Hang Loose Mother Goose, Here Comes the Show!
The Dorsey Brothers were too cool for school when Pops was a teen, but they were dull as dishwater compared to Elvis, Jerry Lee or Little Richard. America's rebels without a cause were being suffocated by life in little boxes and cookie cutter conformity. Television was mom & pop's domain, which meant the teeny boppers had to make do with radio. Fortunately for them, it was a period of transition for radio, big changes were taking place.

Recorded music had replaced live performances as a way to enjoy music and radio was the medium by which to promote and sell records. At the end of  World War II, there were 200 disc jockeys (give or take a few)  in the entire U.S., by 1957 there were more than 5,000. America was in the midst of a musical explosion, major and indie labels were producing recordings at a rate previously unheard of. It didn't take long for the labels to recognize that dee jays were a vital cog in the hit making machine.

Time magazine called these early spin jockeys, "the poobahs of musical fashion and pillars of U.S. low and middle brow culture" Little did Time realize just how low these guys could go.(prostitution, bribes, extortion, drugs etc.)  It all had to start somewhere and Alan Freed is generally considered to have been the first to play something that resembled rock & roll. In the late 1940s while working at WAKR in Akron, Freed starting spinning rhythm & blues records, Leo Mintz a Cleveland record store owner noticed that sales of whatever records Freed played would increase almost immediately.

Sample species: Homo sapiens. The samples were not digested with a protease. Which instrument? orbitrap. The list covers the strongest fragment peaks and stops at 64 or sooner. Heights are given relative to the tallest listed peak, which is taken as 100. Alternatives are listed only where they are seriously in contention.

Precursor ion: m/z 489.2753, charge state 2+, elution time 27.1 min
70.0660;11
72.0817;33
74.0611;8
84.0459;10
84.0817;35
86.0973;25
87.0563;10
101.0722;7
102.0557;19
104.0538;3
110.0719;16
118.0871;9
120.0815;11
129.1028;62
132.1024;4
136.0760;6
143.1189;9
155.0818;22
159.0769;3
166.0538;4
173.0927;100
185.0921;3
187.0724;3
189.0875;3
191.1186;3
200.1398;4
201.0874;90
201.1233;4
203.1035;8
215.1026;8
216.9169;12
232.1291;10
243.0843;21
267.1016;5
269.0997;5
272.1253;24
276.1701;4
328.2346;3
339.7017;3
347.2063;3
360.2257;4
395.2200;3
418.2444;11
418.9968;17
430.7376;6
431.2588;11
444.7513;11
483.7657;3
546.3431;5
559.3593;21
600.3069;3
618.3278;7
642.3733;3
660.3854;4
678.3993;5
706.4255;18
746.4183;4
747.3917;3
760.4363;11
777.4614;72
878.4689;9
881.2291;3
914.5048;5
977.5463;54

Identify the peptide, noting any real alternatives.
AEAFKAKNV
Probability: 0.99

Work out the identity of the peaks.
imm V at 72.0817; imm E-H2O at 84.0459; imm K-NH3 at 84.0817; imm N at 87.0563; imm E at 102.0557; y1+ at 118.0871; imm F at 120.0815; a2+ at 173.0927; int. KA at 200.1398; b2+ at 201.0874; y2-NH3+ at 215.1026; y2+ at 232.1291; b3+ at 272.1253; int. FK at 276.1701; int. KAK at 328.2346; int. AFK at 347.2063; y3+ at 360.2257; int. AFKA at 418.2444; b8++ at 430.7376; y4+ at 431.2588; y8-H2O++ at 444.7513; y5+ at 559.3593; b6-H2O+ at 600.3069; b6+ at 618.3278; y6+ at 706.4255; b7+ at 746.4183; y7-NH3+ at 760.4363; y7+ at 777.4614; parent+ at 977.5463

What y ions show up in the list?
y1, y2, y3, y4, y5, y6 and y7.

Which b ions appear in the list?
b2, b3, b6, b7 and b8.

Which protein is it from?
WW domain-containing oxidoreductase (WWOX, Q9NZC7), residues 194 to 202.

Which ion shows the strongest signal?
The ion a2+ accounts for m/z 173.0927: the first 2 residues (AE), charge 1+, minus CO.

Cleveland was considered a "breakout" city, where regional tendencies could translate into national trends. Mintz knew that Alan was on to something and he encouraged him to play more R & B. Freed had a preference for black music, he played honkers & shouters (manic sax driven music) R&B ballads, and uptempo jump tunes that could be considered the precursor to rock & roll. In fact that's what he came to call this infectious blend of black musical styles, "rock & roll" Freed left Akron in 1949, but he would soon meet up with Leo Mintz again